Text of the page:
January 2017: PLoS Biology
https://www.readbyqxmd.com/read/28081144/digital-health-tracking-physiomes-and-activity-using-wearable-biosensors-reveals-useful-health-related-information
#5
Xiao Li, Jessilyn Dunn, Denis Salins, Gao Zhou, Wenyu Zhou, Sophia Miryam Schüssler-Fiorenza Rose, Dalia Perelman, Elizabeth Colbert, Ryan Runge, Shannon Rego, Ria Sonecha, Somalee Datta, Tracey McLaughlin, Michael P Snyder
A new wave of portable biosensors allows frequent measurement of health-related physiology. We investigated the use of these devices to monitor human physiological changes during various activities and their role in managing health and diagnosing and analyzing disease. By recording over 250,000 daily measurements for up to 43 individuals, we found personalized circadian differences in physiological parameters, replicating previous physiological findings. Interestingly, we found striking changes in particular environments, such as airline flights (decreased peripheral capillary oxygen saturation [SpO2] and increased radiation exposure)...
January 2017: PLoS Biology
https://www.readbyqxmd.com/read/28081142/the-global-distribution-and-drivers-of-alien-bird-species-richness
#6
Ellie E Dyer, Phillip Cassey, David W Redding, Ben Collen, Victoria Franks, Kevin J Gaston, Kate E Jones, Salit Kark, C David L Orme, Tim M Blackburn
Alien species are a major component of human-induced environmental change. Variation in the numbers of alien species found in different areas is likely to depend on a combination of anthropogenic and environmental factors, with anthropogenic factors affecting the number of species introduced to new locations, and when, and environmental factors influencing how many species are able to persist there. However, global spatial and temporal variation in the drivers of alien introduction and species richness remain poorly understood...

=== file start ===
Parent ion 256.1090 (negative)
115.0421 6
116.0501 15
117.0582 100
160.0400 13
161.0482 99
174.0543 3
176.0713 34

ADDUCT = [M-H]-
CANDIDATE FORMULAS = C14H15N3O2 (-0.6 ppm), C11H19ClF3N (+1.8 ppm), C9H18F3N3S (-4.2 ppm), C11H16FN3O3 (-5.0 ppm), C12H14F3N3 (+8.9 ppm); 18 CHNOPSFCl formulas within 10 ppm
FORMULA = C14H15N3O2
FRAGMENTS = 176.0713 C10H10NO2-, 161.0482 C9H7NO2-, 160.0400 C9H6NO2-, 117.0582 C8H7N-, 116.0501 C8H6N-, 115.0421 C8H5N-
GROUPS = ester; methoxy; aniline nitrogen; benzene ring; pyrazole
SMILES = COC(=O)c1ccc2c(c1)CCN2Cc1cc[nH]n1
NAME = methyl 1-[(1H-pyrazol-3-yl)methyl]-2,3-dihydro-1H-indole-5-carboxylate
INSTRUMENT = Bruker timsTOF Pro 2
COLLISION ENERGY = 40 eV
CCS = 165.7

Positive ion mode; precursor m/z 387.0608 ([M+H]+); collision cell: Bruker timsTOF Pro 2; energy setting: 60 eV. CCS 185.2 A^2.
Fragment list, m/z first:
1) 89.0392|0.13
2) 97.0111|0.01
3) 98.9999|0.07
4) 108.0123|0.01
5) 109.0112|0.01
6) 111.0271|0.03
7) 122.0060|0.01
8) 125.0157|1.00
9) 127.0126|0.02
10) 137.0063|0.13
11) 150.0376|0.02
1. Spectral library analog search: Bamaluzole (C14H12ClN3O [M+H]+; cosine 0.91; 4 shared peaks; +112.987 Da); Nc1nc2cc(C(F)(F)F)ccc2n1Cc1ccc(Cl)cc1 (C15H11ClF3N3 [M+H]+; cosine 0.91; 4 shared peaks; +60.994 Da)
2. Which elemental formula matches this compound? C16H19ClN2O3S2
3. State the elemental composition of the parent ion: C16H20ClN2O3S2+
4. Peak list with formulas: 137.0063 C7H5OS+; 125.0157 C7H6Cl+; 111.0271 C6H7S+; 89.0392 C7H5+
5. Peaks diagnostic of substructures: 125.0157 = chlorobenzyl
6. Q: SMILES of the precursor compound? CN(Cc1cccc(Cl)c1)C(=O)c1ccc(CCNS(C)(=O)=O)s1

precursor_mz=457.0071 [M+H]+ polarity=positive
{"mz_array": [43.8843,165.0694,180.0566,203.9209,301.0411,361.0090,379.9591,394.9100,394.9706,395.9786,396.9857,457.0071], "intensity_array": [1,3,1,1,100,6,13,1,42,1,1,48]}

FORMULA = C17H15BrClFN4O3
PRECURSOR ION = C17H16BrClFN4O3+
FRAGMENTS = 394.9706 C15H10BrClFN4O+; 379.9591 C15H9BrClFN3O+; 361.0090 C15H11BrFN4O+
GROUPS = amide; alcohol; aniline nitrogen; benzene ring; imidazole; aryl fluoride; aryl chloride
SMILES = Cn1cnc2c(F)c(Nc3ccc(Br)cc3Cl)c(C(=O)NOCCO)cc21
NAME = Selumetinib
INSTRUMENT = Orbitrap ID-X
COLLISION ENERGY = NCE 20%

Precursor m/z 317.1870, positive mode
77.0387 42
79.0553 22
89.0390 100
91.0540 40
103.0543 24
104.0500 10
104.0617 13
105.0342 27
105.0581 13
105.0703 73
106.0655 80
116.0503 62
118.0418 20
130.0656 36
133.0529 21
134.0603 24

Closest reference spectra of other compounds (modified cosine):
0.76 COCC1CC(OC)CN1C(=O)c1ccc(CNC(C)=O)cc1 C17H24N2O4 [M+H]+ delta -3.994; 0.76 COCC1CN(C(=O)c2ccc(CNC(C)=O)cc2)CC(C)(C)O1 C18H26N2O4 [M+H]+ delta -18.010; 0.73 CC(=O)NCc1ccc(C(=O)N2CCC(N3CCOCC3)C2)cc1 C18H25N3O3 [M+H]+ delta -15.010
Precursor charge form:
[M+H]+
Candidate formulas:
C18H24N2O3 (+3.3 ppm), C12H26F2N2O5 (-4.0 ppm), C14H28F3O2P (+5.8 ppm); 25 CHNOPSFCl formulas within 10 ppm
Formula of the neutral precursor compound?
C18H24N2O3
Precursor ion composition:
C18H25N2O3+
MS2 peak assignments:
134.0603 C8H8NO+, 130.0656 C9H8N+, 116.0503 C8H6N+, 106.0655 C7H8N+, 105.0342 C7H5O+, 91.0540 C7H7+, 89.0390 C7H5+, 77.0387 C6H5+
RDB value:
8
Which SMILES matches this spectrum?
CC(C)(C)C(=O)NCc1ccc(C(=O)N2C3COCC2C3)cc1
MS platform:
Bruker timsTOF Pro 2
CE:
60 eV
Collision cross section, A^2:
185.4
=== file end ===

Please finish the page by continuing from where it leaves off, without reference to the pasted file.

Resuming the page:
January 2017: PLoS Biology
https://www.readbyqxmd.com/read/28081125/the-neural-representation-of-prospective-choice-during-spatial-planning-and-decisions
#7
Raphael Kaplan, John King, Raphael Koster, William D Penny, Neil Burgess, Karl J Friston
We are remarkably adept at inferring the consequences of our actions, yet the neuronal mechanisms that allow us to plan a sequence of novel choices remain unclear. We used functional magnetic resonance imaging (fMRI) to investigate how the human brain plans the shortest path to a goal in novel mazes with one (shallow maze) or two (deep maze) choice points. We observed two distinct anterior prefrontal responses to demanding choices at the second choice point: one in rostrodorsal medial prefrontal cortex (rd-mPFC)/superior frontal gyrus (SFG) that was also sensitive to (deactivated by) demanding initial choices and another in lateral frontopolar cortex (lFPC), which was only engaged by demanding choices at the second choice point...
January 2017: PLoS Biology
https://www.readbyqxmd.com/read/28081116/the-sharing-experimental-animal-resources-coordinating-holdings-search-framework-encouraging-reduction-replacement-and-refinement-in-animal-research
#8